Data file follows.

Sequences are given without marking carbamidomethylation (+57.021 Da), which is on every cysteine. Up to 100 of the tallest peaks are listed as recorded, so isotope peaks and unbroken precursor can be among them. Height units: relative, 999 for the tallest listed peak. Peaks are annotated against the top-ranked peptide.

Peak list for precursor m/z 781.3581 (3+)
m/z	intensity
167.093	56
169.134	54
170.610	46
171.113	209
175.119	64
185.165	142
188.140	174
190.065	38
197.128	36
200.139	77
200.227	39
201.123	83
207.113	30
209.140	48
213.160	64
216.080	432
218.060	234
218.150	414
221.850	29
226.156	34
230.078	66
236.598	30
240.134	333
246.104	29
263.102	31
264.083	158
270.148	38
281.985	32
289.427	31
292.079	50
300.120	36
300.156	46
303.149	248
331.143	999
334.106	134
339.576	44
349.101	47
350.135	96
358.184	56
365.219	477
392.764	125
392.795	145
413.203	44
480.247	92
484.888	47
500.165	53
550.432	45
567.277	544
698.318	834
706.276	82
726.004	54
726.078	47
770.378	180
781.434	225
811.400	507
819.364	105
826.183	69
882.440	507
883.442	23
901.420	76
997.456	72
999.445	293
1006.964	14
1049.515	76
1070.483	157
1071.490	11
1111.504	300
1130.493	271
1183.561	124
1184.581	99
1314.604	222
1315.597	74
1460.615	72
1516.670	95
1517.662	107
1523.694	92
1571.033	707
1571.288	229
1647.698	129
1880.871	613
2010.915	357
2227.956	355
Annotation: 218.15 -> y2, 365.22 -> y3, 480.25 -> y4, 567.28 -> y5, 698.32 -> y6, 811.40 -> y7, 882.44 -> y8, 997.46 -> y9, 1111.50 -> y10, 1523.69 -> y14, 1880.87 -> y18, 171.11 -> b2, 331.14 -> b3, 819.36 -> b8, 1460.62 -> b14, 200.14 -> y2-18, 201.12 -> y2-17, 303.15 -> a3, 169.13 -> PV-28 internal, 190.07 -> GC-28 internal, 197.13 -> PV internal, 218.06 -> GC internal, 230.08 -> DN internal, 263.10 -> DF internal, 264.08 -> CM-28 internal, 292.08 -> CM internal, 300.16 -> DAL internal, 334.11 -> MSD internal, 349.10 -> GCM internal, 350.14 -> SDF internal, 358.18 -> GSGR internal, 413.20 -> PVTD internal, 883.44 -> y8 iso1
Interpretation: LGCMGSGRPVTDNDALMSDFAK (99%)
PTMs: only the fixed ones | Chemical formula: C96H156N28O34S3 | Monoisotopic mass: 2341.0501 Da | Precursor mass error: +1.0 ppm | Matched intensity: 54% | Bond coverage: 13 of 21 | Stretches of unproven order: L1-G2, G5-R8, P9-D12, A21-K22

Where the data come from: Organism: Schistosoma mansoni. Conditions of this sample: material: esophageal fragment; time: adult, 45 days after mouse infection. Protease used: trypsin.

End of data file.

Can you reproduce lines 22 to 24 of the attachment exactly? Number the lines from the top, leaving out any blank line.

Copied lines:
221.850	29
226.156	34
230.078	66